FDA-Approved New Molecular EntitiesThe flagship CRIB project originated from efforts to create a census of all active ingredients from FDA-approved medicines. At project initiation, this information was not readily available and in the course of gathering this information, additional efforts identified scientific basis and clinical application of these medicines as well as the organizations that contributed to their research and development. Altogether these findings detailed the history of the modern drug discovery enterprise, which started in earnest in the 1940s. Changes in the clinical application and mechanistic action of new medicines were amongst the findings from this initial study. Whereas infectious diseases (and anti-bacterials) dominated the early decades of the modern pharmaceutical era, these have now largely fallen out of favor, and have been replaced with emphasis upon oncology and drugs targeting orphan indications. Our studies also demonstrated that the mechanistic basis of FDA-approved medicines has favored a surprisingly narrow range of target types. For example, a mere three families (GPCRs, ion channels and nuclear receptors) encompass more than half of all approved medicines. Trends within different disease categories revealed less innovation in terms of target choices that might have been anticipated given our ever-widening knowledge of the molecular basis of disease.
Origin and Fate of BiotechnologyThe survey of FDA-approved medicines unintentionally provided an overview of the history of the biotechnology industry. Ongoing studies are identifying the innovators and their inventions that contributed to the approval of new medicines. A major finding of our ongoing studies is that biotechnology companies are being acquired and dismantled at a faster rate than their creation. As biotechnology now is the primary source of biomedical innovation for FDA-approved products (particularly early-stage research), this raises questions about the sustainability of the entire drug development enterprise.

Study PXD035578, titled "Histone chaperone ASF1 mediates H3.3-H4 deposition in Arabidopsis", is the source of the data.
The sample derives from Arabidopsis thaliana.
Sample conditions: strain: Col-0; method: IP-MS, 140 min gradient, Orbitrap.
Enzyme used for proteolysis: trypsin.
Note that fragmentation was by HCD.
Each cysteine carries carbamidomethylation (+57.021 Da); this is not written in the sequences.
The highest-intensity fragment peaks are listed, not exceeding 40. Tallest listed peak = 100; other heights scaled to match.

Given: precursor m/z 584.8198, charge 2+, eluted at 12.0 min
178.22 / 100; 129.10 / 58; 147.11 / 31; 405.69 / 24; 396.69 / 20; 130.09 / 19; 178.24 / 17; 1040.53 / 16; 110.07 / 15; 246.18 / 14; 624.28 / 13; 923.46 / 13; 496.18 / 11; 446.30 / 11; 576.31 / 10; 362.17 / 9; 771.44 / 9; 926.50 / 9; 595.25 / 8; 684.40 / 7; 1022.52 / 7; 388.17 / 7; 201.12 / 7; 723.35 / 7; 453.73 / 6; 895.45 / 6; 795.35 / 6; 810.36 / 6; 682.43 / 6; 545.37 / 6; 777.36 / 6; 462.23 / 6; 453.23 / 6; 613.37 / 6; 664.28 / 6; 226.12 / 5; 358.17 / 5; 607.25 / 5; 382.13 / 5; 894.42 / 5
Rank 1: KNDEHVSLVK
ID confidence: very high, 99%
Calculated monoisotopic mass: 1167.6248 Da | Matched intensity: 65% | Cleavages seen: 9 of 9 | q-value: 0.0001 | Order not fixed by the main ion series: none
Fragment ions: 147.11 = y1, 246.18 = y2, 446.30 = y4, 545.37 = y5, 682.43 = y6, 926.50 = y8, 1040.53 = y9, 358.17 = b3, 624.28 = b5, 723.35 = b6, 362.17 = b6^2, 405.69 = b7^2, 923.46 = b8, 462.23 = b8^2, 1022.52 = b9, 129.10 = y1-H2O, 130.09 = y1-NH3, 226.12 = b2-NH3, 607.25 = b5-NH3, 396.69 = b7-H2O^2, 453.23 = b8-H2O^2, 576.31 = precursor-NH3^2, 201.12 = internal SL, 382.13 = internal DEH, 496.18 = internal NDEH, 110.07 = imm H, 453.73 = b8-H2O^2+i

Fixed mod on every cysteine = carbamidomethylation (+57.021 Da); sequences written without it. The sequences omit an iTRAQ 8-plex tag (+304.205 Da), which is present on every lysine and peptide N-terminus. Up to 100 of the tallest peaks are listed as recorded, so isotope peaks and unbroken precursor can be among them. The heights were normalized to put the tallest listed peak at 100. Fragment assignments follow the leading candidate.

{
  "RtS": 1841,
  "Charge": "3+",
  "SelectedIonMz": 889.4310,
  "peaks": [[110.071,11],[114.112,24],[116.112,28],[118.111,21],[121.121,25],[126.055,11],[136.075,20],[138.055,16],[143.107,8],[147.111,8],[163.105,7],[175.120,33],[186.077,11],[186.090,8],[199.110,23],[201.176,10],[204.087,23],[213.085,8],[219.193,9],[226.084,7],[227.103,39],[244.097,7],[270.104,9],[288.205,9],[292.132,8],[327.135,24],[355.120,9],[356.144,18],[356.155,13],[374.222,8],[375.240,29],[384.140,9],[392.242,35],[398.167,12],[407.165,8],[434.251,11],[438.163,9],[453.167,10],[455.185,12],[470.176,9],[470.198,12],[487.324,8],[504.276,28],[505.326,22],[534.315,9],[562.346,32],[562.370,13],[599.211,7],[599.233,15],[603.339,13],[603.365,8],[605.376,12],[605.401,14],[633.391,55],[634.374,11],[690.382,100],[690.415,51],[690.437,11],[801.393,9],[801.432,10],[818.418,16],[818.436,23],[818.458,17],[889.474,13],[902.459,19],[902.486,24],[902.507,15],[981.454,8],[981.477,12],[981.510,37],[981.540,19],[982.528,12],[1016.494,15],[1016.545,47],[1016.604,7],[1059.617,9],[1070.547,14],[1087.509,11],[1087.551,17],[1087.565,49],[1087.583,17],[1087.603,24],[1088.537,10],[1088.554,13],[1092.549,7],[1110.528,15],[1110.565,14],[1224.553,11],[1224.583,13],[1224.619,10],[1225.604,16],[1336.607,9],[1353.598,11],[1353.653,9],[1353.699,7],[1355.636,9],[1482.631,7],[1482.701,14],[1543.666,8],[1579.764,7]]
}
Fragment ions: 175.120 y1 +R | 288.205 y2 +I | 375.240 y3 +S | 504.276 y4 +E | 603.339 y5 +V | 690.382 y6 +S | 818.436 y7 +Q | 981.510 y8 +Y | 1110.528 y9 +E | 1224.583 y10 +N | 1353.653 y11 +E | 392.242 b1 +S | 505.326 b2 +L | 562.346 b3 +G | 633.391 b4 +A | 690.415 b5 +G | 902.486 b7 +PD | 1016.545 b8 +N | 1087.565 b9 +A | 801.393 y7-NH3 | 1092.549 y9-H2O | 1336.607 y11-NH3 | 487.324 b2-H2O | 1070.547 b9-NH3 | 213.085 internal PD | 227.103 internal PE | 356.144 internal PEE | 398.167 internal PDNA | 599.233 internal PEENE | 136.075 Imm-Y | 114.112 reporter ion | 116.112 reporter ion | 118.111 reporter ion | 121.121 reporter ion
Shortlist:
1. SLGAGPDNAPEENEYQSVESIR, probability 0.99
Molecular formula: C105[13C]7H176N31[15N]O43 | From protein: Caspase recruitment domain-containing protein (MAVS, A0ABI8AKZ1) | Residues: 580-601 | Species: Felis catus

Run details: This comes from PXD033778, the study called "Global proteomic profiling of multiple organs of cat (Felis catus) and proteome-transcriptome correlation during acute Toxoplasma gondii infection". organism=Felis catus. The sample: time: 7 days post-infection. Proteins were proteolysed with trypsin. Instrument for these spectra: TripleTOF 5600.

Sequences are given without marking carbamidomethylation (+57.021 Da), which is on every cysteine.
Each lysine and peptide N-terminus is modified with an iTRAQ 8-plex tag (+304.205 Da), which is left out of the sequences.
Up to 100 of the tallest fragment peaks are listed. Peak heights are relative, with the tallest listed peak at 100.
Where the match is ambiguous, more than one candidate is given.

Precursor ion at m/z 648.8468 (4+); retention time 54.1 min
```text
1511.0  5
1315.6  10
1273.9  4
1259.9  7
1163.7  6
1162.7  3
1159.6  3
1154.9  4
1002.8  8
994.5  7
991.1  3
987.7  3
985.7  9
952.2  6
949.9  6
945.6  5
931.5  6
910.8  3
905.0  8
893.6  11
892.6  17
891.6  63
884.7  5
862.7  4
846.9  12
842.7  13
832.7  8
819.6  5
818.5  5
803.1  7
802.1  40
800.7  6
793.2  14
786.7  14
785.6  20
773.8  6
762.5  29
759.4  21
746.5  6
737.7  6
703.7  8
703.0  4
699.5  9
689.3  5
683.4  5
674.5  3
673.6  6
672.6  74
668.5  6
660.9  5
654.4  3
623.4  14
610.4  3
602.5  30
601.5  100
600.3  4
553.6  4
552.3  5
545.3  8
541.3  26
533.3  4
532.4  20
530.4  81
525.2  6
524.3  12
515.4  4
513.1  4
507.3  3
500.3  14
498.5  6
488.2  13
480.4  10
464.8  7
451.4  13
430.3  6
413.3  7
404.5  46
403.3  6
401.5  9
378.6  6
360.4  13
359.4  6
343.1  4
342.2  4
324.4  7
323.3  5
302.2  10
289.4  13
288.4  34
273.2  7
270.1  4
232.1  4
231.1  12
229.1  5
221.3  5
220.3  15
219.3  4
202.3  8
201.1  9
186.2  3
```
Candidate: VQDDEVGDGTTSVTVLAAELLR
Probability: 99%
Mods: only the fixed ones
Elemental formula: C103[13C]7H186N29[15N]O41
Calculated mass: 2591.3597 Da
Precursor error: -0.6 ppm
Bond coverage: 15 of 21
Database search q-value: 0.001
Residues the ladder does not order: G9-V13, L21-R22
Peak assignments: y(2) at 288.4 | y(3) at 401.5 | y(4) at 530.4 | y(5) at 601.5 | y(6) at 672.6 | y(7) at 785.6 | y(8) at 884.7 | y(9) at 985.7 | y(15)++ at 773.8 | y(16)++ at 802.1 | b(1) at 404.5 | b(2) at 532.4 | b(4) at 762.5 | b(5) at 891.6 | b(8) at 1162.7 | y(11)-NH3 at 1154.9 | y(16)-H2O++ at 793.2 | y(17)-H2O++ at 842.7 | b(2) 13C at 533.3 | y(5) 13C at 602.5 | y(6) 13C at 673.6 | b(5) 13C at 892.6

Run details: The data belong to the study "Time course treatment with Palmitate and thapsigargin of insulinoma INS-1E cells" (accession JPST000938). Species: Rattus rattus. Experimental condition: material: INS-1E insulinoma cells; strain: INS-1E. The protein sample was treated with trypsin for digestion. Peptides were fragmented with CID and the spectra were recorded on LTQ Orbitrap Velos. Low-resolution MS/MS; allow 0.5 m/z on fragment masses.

VaccinesBeyond medicines, CRIB is launching a project to survey all vaccines ever approved by the FDA, including an analysis of the innovating organizations that have contributed to their discovery and development.
Medical DevicesCRIB is also surveying medical devices, which encompasses a large number of different types of instruments and assays. The Center intends to emphasize the sources of innovation and their fate over time, much as has been done with medicines.
Biotechnology Entrepreneurship: St Louis as an ExemplarMany converging lines of investigation reveal that the St Louis region is the fastest growing technology hub in the world. Given the wealth of human and agricultural research clustered in the region, it is unsurprising that biotechnology is a major contributor to the rapid rise of St Louis. Given Washington University’s location and role in promoting innovation and entrepreneurship, CRIB is utilizing the region as a microcosm to study the local and regional factors leading to biotechnology success.